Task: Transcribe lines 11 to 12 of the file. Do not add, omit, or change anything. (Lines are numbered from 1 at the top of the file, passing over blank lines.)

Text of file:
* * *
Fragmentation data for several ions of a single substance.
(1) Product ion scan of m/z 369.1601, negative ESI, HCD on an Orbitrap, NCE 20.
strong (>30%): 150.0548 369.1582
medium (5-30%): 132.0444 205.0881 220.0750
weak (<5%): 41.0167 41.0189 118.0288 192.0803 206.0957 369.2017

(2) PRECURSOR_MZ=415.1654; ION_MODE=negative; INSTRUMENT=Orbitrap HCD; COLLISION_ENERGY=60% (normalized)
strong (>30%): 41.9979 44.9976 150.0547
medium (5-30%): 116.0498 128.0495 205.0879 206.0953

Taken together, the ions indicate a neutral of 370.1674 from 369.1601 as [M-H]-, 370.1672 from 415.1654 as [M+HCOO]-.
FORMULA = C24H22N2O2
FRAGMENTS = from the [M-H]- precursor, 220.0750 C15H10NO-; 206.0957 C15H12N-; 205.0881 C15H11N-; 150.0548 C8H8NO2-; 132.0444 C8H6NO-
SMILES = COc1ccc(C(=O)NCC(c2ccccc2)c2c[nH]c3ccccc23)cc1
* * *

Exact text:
FRAGMENTS = from the [M-H]- precursor, 220.0750 C15H10NO-; 206.0957 C15H12N-; 205.0881 C15H11N-; 150.0548 C8H8NO2-; 132.0444 C8H6NO-
SMILES = COc1ccc(C(=O)NCC(c2ccccc2)c2c[nH]c3ccccc23)cc1